Construction Managers in Washington Cannot File Mechanics Liens

Construction Managers in Washington Cannot File Mechanics LiensLast year I was involved with a case in Washington that asked the courts this very question, and the courts replied negatively. At the current time, therefore, construction managers do not have mechanics lien rights in the state of Washington.

The case was Blue Diamond Group Inc v. KB Seattle, Inc.. The construction manager here was Blue Diamond Group, and they were hired to perform management services on the project the included coordinating the project schedule and the scheduling of trades, doing financial work to process payment applications, and otherwise helping to manage the construction work performed at Westfield’s Southcenter Mall in Tukwila, Washington.

The issue was presented to Washington’s appeals court, but it resolved the issue by determining construction managers were not authorized to file mechanics liens in the state because they were neither “laborers” nor providers of “professional services.” To qualify as a laborer, the court reasoned, a construction manager had to actually do work on-site, which Blue Diamond Group did not do.  To qualify as a professional service, the organization had to provide “surveying” type work or be a licensed architect, engineer or some other statutorily defined profession – which it was not.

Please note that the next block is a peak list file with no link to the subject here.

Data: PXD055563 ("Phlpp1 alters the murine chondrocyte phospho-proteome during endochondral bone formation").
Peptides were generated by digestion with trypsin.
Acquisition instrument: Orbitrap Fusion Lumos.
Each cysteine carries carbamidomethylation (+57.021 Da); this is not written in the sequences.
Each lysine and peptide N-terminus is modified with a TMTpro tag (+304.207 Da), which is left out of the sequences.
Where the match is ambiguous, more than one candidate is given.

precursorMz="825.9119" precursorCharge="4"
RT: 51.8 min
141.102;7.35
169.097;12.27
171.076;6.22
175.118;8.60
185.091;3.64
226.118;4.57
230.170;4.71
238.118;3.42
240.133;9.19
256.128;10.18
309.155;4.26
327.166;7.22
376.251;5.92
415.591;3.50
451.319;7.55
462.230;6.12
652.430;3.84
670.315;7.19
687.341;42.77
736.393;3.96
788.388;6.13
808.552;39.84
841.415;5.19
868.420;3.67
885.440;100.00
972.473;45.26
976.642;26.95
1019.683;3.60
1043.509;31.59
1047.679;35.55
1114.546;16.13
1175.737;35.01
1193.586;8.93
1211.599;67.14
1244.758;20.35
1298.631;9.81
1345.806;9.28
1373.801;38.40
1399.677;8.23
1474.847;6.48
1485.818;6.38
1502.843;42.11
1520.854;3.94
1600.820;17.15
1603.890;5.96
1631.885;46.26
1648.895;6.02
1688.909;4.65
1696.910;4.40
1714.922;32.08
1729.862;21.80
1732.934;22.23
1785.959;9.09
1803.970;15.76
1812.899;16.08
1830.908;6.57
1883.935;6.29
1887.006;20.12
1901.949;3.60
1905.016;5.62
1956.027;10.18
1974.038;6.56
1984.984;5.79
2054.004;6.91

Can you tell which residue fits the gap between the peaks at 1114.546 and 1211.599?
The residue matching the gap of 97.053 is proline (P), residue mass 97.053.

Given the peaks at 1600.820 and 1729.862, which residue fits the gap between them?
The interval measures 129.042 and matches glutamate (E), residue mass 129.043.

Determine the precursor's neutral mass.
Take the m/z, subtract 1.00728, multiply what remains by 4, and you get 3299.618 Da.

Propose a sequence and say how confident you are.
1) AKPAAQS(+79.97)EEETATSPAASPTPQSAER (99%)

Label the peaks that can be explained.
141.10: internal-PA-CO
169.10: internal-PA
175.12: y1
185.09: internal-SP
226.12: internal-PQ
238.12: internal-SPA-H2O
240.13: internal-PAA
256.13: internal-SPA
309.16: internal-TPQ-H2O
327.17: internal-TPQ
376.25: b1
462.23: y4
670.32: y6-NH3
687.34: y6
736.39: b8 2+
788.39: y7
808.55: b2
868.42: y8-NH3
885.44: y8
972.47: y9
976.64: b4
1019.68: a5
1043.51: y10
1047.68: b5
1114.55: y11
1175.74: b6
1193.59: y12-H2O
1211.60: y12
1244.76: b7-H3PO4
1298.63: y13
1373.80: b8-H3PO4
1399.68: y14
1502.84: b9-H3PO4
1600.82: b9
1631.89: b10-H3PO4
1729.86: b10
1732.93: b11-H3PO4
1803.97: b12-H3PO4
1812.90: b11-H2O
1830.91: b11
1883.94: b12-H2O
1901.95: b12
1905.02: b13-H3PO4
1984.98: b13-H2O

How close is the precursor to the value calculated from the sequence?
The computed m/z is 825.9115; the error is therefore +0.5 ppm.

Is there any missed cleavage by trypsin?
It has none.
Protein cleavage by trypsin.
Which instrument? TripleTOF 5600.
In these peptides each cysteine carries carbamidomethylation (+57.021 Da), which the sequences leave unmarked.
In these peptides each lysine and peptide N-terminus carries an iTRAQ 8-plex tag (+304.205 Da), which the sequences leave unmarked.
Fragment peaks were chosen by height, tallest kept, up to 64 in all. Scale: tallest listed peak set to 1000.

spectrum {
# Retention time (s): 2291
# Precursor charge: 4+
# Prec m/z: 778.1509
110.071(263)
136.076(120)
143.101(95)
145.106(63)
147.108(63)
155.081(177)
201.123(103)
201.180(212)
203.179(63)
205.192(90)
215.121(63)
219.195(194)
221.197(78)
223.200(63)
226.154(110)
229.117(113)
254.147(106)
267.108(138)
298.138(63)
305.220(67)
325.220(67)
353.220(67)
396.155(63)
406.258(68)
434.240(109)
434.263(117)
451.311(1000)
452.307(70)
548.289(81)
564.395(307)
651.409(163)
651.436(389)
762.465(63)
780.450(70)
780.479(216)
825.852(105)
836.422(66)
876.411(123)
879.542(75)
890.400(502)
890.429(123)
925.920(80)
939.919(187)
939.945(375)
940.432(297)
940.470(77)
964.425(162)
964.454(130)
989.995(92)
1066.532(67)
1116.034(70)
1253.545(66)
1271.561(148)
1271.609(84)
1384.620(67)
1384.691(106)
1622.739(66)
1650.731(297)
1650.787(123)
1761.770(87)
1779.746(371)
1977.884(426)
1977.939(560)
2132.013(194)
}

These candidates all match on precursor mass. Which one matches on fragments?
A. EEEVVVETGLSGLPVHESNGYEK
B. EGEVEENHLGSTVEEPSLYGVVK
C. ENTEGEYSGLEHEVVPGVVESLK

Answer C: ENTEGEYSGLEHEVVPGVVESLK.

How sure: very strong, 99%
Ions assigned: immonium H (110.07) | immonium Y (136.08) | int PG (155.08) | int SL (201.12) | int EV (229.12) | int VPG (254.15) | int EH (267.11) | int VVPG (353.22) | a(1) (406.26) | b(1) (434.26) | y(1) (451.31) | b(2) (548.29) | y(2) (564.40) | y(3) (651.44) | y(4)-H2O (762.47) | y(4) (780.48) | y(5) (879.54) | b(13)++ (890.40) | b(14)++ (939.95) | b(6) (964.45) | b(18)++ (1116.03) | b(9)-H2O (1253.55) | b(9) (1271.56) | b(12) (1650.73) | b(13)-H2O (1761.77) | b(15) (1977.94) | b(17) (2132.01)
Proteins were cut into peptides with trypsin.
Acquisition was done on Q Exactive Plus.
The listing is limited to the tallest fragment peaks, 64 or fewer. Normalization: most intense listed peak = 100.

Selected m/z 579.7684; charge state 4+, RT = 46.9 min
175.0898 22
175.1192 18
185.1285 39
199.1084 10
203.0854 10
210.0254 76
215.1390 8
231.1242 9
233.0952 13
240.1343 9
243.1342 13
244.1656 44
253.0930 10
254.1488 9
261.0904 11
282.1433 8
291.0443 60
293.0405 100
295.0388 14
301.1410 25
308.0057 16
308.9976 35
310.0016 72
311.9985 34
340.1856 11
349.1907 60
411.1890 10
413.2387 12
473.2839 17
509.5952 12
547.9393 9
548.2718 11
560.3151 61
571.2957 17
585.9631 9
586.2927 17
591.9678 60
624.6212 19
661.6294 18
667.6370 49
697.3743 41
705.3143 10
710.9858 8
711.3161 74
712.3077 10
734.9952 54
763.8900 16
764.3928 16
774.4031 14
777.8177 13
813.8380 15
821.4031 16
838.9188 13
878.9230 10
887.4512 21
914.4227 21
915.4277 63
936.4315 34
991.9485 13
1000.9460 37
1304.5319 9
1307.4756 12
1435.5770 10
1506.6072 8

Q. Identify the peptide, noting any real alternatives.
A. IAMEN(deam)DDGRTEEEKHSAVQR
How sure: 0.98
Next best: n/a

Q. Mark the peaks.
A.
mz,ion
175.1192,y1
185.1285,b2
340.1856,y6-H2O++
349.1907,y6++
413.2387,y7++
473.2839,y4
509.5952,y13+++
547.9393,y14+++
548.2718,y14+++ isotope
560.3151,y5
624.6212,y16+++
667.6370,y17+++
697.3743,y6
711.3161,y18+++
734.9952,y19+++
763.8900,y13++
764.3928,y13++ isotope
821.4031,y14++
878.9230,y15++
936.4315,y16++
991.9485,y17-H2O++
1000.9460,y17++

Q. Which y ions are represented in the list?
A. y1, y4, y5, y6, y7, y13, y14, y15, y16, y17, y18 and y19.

Short of any legislative changes or an overturning of Blue Diamond Group, construction managers are without lien rights in Washington.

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Scott Wolfe Jr

About Scott Wolfe Jr

Scott Wolfe Jr. is the CEO of zlien, a company that provides software and services to help building material supply and construction companies reduce their credit risk and default receivables through the management of mechanics lien and bond claim compliance. He is also the founding author of The Lien and Credit Journal, a leading online publication about liens, security instruments and getting paid on every account. Scott is a licensed attorney in six states with extensive experience in corporate credit management and collections law, with a specific emphasis on utilizing mechanic liens, UCC filings and other security instruments to protect and manage receivables. You can connect with him via Twitter, LinkedIn and Google+.